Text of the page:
Friday, October 15, 2010

Food taxes take a bite out of family budgets

Just as many families are struggling, many municipalities across the country are also facing economic uncertainty. To alleviate financial woes, many of these cities and states have already, or are considering, increased or exise food taxes disguised as "health initiatives" to reduce obesity. Most of these proposed taxes target sugar-sweetened beverages and "junk food." But while politicians argue that these taxes support efforts to promote healthier lifestyles by limiting unhealthy choices, the bottom line is that it's a government money grab – and they're stealing from the mouths of babes.

Currently 31 states exempt food for at-home consumption from the state sales tax, though many of those pay local food taxes instead. Eleven states tax groceries at a lower rate, and five tax at the full rate but offer rebates. Two states provide no off-set for food and tax at the full rate. According to the Center on Budget and Policy priorities,

For a family of four that spends the lowest amount considered necessary for a nutritious diet and lives in a typical state that taxes food, sales taxes on food cost some $350 a year. That amount is more than a week's income for a family at the poverty line.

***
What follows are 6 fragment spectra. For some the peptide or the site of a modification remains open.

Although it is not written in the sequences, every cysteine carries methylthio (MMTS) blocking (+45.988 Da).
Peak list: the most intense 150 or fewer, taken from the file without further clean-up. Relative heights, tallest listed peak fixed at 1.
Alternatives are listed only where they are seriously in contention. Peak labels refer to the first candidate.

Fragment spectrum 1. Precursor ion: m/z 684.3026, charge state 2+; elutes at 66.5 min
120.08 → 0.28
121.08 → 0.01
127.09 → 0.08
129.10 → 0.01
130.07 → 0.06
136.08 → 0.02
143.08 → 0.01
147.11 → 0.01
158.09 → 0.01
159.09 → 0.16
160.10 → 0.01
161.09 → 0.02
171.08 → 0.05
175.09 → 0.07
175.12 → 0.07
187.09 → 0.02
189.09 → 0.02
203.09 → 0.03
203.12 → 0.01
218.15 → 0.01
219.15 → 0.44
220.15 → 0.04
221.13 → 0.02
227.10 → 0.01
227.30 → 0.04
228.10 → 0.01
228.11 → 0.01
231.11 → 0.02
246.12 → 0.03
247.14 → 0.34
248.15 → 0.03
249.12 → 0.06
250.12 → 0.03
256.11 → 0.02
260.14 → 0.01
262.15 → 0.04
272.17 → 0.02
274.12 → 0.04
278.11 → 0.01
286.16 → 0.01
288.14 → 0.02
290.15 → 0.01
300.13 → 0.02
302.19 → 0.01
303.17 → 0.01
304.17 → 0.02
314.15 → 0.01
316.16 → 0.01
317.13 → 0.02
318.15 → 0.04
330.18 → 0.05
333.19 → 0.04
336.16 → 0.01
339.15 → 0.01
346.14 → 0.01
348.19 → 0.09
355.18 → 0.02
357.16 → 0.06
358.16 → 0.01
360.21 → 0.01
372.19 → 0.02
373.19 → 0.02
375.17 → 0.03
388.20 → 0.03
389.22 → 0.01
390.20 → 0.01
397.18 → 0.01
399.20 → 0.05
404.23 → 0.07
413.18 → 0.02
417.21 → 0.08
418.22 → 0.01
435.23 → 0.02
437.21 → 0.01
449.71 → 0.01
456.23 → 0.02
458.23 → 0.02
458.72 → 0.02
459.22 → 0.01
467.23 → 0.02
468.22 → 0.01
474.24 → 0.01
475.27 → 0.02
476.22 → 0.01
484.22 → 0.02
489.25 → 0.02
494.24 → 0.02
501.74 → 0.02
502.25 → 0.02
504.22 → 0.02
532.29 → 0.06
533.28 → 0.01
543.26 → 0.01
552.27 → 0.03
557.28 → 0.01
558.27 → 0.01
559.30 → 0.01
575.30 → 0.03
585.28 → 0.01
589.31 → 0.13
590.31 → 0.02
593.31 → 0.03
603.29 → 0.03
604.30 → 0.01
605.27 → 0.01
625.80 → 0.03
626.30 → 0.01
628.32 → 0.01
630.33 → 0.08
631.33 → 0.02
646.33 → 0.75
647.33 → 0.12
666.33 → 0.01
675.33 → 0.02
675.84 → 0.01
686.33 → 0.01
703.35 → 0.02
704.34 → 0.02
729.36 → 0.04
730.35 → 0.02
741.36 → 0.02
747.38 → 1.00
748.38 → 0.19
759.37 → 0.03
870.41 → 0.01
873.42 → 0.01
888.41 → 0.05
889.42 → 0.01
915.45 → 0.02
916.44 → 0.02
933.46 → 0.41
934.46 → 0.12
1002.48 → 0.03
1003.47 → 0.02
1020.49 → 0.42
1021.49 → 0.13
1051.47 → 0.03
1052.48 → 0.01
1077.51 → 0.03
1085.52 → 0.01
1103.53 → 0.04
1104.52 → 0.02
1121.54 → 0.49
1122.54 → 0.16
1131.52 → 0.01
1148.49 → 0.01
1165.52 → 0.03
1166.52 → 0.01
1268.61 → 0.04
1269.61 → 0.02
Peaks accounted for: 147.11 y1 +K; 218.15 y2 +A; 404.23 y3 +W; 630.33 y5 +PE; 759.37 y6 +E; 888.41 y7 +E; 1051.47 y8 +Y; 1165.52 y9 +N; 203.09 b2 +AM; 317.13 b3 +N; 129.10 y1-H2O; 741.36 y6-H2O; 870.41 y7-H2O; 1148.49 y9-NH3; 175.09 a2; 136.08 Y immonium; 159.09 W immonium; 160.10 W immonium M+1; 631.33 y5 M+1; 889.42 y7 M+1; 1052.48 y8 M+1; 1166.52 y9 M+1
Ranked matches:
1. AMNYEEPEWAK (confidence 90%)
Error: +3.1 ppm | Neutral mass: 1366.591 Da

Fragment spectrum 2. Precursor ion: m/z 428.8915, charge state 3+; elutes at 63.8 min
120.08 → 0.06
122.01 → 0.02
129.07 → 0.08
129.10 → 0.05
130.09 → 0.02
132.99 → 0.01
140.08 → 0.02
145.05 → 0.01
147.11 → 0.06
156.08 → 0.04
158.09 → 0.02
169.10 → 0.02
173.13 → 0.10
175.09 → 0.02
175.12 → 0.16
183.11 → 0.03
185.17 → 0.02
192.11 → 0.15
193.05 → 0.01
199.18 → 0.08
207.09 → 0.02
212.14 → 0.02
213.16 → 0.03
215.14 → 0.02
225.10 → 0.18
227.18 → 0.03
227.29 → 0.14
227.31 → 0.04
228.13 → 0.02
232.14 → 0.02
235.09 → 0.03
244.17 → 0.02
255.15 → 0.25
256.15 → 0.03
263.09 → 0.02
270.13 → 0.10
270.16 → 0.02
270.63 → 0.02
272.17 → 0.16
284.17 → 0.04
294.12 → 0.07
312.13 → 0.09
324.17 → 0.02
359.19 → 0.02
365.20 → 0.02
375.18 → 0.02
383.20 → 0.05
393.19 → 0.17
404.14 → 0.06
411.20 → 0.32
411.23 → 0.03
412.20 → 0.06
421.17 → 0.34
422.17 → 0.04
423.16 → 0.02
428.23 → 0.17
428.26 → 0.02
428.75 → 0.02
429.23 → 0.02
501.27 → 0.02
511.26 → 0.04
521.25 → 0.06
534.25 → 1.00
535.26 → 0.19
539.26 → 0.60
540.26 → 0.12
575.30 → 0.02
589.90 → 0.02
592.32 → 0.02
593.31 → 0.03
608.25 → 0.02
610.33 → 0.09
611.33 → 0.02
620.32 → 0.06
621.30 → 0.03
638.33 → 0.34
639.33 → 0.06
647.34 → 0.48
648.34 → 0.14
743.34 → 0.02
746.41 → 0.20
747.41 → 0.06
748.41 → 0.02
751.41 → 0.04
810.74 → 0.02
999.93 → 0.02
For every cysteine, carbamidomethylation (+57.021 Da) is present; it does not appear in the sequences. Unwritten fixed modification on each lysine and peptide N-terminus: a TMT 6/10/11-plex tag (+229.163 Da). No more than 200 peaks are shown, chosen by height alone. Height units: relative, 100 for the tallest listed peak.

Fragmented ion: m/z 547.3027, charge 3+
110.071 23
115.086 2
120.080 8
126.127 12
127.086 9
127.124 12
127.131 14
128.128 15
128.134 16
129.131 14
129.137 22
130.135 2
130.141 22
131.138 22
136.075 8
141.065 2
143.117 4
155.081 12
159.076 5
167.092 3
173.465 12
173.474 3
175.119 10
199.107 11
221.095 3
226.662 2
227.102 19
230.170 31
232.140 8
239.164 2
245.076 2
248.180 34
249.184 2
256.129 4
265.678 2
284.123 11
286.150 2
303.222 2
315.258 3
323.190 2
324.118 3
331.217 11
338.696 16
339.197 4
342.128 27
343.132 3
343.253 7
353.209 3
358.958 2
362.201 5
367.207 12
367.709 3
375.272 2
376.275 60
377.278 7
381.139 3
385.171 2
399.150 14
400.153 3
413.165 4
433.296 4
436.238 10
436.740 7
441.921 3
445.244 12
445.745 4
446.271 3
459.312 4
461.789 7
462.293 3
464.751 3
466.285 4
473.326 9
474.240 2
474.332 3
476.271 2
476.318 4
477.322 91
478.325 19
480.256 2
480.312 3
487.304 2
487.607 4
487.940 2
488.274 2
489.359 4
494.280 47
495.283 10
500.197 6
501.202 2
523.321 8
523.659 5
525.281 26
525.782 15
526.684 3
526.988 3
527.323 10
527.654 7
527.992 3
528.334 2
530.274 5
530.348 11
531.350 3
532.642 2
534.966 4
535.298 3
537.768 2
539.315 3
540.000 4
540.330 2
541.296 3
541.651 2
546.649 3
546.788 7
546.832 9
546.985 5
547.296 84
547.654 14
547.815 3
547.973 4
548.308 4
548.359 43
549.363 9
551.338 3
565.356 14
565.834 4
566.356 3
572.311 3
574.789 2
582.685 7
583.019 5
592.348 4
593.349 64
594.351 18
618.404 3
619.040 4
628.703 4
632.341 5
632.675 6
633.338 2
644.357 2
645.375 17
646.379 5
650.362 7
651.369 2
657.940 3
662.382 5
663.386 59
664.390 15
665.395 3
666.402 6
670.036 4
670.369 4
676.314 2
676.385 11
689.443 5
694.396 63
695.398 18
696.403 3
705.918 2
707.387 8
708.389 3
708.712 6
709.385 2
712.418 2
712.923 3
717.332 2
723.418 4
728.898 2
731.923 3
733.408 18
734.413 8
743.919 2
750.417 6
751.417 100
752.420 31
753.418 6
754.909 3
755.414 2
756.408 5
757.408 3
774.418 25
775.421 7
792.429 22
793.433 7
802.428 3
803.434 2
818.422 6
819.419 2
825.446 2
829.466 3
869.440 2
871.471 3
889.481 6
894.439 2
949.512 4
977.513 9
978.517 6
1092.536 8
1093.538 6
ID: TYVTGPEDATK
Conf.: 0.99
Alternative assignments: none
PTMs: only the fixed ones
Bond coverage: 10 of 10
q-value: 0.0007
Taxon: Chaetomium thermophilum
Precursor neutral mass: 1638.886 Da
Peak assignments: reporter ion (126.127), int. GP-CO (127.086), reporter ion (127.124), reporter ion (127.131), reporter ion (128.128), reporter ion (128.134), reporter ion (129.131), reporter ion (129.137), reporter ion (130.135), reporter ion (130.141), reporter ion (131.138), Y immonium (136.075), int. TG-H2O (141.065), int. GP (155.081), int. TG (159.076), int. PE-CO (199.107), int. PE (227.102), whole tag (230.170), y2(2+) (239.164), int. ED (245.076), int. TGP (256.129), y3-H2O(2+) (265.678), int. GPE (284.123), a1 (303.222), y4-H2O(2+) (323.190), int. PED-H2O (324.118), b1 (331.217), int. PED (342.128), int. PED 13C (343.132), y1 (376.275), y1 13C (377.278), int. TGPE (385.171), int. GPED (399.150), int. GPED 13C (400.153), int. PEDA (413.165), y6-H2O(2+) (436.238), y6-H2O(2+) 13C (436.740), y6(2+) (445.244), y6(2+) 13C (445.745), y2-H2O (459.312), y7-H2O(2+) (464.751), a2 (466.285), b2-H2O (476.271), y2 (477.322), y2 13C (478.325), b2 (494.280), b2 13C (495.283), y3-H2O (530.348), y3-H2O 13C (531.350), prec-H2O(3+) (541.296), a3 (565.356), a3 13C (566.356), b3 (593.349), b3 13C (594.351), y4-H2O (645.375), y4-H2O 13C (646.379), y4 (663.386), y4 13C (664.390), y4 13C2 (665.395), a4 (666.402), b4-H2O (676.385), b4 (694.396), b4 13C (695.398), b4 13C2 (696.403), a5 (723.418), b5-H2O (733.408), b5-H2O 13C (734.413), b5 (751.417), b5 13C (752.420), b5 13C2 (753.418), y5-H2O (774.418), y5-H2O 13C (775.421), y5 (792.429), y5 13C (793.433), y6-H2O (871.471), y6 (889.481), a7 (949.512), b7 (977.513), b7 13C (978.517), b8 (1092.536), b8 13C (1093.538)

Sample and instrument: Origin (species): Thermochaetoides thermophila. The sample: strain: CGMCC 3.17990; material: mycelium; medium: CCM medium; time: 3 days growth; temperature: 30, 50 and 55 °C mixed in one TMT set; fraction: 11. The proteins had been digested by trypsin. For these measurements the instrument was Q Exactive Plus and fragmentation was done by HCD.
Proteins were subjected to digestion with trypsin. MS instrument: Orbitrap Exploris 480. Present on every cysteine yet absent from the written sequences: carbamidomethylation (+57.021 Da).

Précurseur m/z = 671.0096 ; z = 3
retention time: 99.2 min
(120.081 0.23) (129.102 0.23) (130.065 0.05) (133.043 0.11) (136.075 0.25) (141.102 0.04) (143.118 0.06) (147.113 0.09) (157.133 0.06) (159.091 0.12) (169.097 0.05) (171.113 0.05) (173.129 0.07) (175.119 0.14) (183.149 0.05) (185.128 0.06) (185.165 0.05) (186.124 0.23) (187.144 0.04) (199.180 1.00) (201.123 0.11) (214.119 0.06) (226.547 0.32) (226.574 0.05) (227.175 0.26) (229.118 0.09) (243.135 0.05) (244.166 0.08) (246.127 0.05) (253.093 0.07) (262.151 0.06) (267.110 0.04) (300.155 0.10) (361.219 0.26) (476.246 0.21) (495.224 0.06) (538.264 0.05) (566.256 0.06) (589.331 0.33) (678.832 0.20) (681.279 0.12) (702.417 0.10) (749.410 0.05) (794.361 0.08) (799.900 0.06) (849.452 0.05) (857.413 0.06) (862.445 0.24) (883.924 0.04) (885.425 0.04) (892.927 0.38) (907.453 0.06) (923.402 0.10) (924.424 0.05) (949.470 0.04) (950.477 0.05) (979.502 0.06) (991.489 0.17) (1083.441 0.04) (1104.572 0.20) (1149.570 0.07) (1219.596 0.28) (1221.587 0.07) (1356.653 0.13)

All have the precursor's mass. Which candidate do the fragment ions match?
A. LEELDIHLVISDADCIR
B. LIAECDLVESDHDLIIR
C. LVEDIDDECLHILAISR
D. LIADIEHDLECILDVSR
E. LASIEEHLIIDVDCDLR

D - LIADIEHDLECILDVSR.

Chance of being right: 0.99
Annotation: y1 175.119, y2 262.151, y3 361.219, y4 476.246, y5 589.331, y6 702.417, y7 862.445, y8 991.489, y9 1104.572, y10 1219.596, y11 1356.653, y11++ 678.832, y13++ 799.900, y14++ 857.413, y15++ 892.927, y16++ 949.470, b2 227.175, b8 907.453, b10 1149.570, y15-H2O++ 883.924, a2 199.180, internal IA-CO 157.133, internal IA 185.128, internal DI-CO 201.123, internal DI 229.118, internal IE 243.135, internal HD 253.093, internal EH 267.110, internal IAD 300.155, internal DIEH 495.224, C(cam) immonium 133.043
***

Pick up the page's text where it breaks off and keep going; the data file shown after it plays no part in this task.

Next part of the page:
That was in 1998. One can only imagine what food taxes cost families now that we've seen record taxes increases at every level. Additional taxes, like the soda tax, only serve to make already tight budgets even tighter.

One might argue that if the unhealthy foods are more expensive, people will buy less of them and more healthful foods. But the truth, according to a recent study, is that the cost of fruits and vegetables has increased by 200% since 1983, 3 times greater than the increase seen in sugars and sweets, and roughly 6 times the increase seen in carbonated beverages. Like it or not the reality is that if the cost of unhealthy foods goes up, people will just be spending more money buying less of any food – not ideal in these economic times.

Yes, sometimes I'm stunned and saddened when I see families at the grocery store with a cart full of "junk" food. There's nary a person out there who doesn't know that soda is full of sugar, that chips and Oreos are laden with fat, and that fruits and vegetables are good for you. So, I ask myself, why are they feeding themselves and their children junk and avoiding fruits and vegetables? And then I remember that those five seconds I spent looking at those people with that cart are just a snapshot of their lives –I have no idea what's going on at home or what food lands on the dinner table - and I'm in no position to judge.

The bottom line is that year after year, studies have shown that when it comes to what drives consumers to purchase certain foods, taste usually wins out (albeit just slightly) over price – and one could argue that chips are tastier and cheaper than spinach. But cost is still a huge factor. So why don't we cut the taxes and let people have more money to choose healthy foods?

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